The 1977 I thought was absurd in its harmony and grace, its perfect mingling of spices and rocks and flowers, and hints of bloody meat. My notes say "there is no way to improve this wine." The 1987 was delicious and very drinkable, but not as memorable to me as many of the other wines. The 1989 seems like it will be as memorable as many, but it was still hard and tannic on this night, a wine that probably needs another 10 years of relaxation.

And then there was the 1988. Utterly gorgeous. Wide open, seamless, complex, as delicious as anything I can remember drinking. I felt like a 15 year old at the high school dance with this wine in my glass, hard to know what to do with myself, awkward, in love but not understanding the object of my desire, mystified and elated, covered with pimples and just a total mess.

And after that the 1985! Just as good! Spicier, more meaty and of the bacon, and still perfectly harmonious. How did this guy do it? These wines are perfect. Some people loved the 1983, others thought there was something off, not TCA, but some sort of cork taint. I appreciated the wine but definitely sensed the taint. That's okay, because then we drank the 1978, the most exalted of Gentaz vintages, from what I am told. The wine was mature and perfect, gamy and pungent, finely grained, meaty, fresh as a daisy, just ridiculous. Wine for a time capsule.

Then we did an interesting thing. We drank the 1991 Gentaz Côte-Rôtie with two other 1991's, also made by great producers, you know, just to compare. The 1991 Noel Verset Cornas was not showing so well, there was volatile acidity. The 1991 Chave Hermitage, though, was truly excellent, and taught me something very important. The Chave had such an effortless power and it was so very refined on the nose. I cannot say that it was better than the Gentaz wines, but it was most certainly playing at that level. It was different, in the end. More of some things, like power and richness, and firmness of structure. I remember thinking about how the Chave wine seemed to effortlessly do what the Gentaz wines had to struggle to do, if that makes any sense. There is plenty of beauty in the struggle, it's just a different kind of beauty, one that it a bit more raw. Peter said it was the grandiosity of the Hermitage terroir shining through. That, to me, is something to ponder.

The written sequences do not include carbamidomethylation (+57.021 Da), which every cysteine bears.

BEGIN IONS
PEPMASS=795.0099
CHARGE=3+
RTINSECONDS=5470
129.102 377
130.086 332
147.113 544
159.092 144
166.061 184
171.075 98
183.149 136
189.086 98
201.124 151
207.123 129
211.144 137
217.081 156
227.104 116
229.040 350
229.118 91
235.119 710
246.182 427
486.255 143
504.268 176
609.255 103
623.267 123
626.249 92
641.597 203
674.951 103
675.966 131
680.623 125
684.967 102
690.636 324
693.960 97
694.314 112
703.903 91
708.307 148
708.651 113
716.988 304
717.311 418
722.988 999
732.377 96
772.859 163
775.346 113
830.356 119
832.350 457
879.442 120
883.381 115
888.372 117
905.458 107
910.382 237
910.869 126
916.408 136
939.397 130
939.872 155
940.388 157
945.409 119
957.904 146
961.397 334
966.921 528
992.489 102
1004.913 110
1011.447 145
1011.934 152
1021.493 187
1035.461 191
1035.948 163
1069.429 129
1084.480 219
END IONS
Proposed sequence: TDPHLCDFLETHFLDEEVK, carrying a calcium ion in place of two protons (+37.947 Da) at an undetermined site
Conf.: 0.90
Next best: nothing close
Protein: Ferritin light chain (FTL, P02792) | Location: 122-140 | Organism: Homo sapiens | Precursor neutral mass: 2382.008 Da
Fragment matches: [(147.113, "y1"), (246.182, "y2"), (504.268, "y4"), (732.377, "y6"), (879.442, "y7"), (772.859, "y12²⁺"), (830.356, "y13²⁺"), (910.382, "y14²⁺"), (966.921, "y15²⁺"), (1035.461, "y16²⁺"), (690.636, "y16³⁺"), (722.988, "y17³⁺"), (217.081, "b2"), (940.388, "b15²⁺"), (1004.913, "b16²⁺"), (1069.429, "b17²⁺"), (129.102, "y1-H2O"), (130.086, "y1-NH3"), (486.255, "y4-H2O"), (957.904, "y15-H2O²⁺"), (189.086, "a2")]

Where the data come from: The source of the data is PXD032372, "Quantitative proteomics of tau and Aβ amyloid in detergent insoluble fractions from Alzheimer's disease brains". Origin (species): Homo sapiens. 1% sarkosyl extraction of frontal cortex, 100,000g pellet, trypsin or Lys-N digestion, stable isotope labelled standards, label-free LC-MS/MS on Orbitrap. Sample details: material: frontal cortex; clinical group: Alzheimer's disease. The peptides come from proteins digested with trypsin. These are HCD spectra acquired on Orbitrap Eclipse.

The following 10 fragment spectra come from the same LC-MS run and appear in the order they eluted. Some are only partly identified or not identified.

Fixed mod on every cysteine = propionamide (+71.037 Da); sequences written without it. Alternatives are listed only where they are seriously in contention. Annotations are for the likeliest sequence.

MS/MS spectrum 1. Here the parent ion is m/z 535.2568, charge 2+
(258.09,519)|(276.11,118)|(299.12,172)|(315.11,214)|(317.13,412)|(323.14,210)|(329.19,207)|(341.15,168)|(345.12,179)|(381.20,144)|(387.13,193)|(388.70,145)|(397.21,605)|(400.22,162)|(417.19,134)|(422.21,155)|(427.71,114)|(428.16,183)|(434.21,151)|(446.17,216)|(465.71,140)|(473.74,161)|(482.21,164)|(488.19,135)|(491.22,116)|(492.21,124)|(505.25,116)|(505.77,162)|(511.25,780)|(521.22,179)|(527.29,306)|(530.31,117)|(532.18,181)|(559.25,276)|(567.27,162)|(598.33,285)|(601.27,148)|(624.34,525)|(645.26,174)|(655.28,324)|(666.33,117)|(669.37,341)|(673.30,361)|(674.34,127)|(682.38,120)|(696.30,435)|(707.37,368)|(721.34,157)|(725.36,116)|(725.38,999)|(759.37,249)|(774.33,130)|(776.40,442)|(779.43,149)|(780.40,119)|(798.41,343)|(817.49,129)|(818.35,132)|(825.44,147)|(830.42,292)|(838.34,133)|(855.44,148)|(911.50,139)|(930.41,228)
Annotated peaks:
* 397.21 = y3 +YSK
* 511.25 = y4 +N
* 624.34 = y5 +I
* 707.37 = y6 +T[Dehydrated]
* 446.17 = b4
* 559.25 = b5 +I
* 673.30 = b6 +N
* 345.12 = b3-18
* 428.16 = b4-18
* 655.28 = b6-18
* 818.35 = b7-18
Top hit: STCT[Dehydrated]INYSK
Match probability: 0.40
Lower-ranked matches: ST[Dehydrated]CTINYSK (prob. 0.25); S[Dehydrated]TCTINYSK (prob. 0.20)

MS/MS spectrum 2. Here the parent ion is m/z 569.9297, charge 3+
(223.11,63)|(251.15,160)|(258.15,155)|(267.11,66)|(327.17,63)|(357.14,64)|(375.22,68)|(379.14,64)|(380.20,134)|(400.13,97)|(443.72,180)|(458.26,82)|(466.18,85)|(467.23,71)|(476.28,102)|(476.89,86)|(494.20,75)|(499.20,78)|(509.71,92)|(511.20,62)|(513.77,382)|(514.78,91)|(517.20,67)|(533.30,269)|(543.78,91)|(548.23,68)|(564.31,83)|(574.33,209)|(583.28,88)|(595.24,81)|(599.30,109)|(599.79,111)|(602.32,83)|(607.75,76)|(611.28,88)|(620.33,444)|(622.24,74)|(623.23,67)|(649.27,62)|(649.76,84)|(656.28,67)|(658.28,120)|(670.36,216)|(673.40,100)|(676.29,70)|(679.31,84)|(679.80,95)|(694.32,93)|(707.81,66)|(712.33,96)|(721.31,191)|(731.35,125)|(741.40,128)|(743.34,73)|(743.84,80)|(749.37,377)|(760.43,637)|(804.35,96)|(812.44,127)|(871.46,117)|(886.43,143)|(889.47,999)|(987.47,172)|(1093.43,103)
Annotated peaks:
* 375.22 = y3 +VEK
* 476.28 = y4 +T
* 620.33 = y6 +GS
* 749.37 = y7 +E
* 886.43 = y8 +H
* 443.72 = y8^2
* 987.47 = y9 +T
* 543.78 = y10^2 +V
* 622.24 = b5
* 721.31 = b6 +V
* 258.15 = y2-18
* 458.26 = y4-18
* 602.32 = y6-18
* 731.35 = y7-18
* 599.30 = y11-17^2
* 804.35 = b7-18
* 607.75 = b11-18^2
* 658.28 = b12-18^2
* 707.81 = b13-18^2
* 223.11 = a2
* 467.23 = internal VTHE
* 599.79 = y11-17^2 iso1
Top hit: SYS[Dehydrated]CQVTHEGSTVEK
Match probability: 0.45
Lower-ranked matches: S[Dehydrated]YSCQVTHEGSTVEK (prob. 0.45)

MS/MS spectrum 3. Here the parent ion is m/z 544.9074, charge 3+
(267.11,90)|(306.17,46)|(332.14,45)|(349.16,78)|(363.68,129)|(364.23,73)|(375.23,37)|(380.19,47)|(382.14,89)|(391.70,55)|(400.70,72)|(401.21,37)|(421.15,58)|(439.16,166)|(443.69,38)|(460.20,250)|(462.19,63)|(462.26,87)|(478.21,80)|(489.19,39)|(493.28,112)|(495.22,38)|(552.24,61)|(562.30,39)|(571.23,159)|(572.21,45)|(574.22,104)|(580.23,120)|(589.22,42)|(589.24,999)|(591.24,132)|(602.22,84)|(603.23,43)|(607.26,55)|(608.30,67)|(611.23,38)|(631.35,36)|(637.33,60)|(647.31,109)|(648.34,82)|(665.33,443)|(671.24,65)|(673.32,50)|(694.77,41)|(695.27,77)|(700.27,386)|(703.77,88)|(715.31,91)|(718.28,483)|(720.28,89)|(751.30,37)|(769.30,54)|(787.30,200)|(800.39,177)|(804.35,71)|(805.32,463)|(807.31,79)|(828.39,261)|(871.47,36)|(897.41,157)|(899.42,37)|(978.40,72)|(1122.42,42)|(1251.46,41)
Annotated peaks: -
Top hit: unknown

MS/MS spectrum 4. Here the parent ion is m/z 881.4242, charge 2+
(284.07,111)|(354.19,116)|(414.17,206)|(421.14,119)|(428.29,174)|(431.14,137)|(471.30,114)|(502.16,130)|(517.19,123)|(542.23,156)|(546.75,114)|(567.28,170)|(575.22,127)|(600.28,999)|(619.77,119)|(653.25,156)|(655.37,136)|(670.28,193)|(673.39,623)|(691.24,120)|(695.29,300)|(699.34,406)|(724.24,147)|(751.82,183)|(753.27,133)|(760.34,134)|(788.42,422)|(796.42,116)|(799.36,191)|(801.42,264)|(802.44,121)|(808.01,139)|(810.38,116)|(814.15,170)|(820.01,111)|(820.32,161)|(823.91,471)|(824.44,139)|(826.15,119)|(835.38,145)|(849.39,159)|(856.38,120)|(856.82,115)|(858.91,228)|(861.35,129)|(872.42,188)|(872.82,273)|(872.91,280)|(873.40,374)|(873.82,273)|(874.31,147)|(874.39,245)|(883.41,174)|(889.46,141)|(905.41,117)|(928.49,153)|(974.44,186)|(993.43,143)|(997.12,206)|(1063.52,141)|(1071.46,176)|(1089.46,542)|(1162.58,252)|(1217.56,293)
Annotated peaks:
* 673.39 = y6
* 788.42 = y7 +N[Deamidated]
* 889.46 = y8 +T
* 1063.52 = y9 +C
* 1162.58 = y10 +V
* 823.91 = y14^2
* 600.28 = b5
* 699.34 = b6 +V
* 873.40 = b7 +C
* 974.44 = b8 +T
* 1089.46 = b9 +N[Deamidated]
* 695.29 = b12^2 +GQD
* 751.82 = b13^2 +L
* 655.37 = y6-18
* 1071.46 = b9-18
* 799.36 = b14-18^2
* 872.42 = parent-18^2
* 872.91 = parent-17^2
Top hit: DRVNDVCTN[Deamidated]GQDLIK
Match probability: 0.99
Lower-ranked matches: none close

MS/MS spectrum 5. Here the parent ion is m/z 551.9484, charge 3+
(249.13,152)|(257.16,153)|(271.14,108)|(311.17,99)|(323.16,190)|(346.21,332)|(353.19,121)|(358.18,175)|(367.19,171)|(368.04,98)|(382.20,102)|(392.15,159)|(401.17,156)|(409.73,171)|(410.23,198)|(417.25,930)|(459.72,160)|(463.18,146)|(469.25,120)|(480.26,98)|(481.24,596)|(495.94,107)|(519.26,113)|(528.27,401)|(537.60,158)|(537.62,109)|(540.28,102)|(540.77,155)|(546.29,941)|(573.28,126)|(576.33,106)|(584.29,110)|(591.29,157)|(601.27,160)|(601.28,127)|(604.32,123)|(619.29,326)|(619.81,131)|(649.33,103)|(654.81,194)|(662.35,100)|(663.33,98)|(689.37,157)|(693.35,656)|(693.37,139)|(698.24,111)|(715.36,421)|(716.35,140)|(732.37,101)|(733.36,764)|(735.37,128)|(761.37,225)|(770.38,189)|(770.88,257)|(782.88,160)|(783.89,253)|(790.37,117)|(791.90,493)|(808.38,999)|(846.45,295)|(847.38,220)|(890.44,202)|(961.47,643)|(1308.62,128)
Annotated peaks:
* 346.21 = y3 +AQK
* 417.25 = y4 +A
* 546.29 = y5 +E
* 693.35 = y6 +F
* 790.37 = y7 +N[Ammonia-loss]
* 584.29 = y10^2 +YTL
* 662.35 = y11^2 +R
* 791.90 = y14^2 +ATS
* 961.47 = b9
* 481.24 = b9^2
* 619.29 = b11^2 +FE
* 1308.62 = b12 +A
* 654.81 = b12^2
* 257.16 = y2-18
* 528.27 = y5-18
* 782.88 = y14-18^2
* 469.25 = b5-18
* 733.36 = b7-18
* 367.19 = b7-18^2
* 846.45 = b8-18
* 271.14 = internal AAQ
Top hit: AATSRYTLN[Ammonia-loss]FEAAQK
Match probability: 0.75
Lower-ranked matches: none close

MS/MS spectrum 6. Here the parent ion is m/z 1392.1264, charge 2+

This was an incredible experience, once that would be near impossible to repeat. I am so grateful to have had the chance to experience these wines, this bit of history.


Lars Carlberg said...

Awesome! Did Peter travel all the way from Champagne to NYC for this event? Seriously, I tweeted back to him a few days ago that the back-vintage Gentaz tasting on that night (February 3) might have even topped mine at J.J. Prüm, although the 1988 Bernkasteler Lay Auslese halbtrocken was at a perfect point and had such a long herbal aftertaste.

Alfonso Cevola said...

wow....chapeau - great read - wow!

thanks for sharing this post with is

Brooklynguy said...

Peter most certainly did travel from Champagne for this event. He did some other cool things as well, but this was the impetus for the trip. Others came from Portland Oregon and Rhode Island.

Eric said...

Wow, am jealous! The Gentaz and Chave ought to have been different, and ought to have epitomized the differences of Hermitage and Côte-Rôtie, masculine and feminine, as the French like to say.

the zinfidel (greg) said...

Nights like that only happen every so often. They are rare. And they are magic. I felt the magic in your words. I would rather a Gentaz grace my lips at least once, more so than DRC in fact. Nice one... and timely too... (z)

Sunshine Mountain Vineyard said...

Wow! I imagined this night to be very dreamy for you to experience! Wish i had this kind of opportunity in my lifetime!

Anonymous said...

I say this solemnly, not flippantly: I don't know how old you are but I think you've front-loaded your lifetime's experience of wine. I doubt you'll ever be ever to match, let alone top, this oeno-experience.